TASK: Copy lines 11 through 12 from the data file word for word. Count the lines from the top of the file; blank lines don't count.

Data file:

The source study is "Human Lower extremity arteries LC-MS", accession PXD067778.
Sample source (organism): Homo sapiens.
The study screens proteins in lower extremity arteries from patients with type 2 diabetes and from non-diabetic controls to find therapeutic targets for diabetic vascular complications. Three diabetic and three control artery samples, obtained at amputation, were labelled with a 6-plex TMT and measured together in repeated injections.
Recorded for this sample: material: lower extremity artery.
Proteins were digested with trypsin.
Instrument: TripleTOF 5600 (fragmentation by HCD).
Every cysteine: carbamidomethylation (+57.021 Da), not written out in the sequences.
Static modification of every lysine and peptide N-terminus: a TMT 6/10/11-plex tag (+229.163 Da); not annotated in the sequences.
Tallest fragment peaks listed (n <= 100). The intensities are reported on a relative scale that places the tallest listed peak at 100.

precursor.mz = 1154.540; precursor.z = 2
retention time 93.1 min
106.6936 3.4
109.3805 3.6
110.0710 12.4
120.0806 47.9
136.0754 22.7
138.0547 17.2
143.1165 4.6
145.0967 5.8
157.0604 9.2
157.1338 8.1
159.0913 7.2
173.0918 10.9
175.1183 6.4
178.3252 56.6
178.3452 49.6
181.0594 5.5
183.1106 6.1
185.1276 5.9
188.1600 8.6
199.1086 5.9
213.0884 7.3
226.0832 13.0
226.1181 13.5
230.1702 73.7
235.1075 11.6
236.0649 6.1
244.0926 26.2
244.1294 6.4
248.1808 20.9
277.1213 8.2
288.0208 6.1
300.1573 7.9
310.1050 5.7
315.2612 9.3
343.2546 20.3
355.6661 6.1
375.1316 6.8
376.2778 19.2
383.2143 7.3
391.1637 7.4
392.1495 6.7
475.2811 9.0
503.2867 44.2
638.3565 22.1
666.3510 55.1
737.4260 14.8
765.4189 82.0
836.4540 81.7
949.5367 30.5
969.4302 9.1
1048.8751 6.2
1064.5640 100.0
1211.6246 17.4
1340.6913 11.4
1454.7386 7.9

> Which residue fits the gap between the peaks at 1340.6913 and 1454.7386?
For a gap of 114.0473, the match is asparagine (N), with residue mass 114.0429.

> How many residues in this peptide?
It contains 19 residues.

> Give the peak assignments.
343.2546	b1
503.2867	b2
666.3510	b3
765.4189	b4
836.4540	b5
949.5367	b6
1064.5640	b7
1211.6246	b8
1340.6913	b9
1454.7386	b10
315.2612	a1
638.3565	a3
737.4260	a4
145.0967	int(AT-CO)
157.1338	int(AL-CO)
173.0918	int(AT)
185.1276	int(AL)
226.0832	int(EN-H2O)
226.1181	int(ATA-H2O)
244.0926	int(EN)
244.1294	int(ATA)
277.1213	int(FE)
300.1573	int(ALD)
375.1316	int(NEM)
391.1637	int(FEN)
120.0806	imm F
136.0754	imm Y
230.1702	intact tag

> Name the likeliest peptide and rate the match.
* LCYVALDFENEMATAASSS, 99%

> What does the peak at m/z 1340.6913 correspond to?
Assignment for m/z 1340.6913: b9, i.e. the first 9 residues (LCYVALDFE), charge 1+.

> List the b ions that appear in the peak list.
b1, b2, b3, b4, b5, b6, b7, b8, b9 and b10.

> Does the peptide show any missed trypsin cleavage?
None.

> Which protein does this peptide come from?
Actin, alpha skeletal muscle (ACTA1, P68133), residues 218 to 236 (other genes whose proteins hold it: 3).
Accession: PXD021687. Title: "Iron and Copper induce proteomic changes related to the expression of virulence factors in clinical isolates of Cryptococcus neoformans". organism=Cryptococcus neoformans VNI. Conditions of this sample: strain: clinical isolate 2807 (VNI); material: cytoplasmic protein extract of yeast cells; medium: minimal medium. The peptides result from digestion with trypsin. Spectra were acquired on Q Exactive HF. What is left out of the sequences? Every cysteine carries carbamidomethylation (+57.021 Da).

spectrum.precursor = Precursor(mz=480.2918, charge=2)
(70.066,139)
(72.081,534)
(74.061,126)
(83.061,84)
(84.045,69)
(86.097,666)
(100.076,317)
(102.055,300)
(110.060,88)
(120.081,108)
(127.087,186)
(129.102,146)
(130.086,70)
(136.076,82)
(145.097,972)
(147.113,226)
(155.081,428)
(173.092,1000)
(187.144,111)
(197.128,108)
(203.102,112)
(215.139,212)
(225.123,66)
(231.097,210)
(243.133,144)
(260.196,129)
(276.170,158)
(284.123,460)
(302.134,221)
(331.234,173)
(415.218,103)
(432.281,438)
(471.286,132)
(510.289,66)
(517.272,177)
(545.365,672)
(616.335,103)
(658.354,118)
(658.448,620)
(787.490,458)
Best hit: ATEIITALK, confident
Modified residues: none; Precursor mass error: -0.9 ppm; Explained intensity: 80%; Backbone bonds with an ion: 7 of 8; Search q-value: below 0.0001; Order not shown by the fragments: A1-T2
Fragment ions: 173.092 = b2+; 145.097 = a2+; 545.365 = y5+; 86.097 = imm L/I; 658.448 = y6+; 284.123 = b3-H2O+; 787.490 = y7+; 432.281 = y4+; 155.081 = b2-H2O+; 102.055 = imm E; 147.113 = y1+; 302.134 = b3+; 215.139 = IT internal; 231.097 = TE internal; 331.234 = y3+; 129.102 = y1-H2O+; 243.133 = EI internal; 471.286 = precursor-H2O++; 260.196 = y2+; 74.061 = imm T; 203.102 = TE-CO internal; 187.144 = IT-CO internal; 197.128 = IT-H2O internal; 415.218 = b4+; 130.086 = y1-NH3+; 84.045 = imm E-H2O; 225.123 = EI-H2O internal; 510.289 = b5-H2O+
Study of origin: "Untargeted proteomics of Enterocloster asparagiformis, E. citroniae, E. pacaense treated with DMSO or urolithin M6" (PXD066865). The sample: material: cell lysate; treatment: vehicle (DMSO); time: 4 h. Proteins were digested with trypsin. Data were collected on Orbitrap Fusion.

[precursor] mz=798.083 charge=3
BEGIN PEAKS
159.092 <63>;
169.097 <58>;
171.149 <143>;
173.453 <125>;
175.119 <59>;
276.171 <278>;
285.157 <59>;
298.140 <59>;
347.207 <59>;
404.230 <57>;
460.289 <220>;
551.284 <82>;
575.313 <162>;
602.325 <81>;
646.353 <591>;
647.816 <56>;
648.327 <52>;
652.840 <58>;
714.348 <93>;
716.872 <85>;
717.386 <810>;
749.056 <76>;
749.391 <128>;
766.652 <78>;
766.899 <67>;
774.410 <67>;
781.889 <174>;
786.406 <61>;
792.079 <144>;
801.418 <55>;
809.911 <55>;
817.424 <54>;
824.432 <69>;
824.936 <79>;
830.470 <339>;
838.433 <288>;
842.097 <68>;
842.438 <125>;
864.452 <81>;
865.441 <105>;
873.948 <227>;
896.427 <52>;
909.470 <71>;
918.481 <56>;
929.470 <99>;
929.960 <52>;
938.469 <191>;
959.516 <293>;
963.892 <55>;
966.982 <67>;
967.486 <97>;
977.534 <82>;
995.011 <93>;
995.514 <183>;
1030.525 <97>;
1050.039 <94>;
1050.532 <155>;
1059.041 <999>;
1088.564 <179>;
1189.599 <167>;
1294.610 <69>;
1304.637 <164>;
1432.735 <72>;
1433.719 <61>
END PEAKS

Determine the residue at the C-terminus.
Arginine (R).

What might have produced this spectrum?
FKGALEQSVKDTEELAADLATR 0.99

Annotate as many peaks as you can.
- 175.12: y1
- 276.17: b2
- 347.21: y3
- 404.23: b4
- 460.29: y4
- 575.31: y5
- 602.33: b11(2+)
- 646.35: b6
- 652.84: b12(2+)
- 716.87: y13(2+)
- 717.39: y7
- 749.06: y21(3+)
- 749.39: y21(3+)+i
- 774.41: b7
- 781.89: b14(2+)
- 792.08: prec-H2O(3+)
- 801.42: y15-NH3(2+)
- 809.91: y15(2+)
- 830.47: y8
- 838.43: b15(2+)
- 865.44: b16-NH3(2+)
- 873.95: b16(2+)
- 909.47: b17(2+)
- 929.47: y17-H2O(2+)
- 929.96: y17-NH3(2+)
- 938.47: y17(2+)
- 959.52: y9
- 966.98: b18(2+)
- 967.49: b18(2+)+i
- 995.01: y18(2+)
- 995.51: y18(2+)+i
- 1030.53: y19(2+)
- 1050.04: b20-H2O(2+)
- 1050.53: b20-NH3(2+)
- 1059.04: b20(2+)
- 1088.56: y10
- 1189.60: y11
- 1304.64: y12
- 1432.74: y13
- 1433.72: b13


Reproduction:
retention time 93.1 min
106.6936 3.4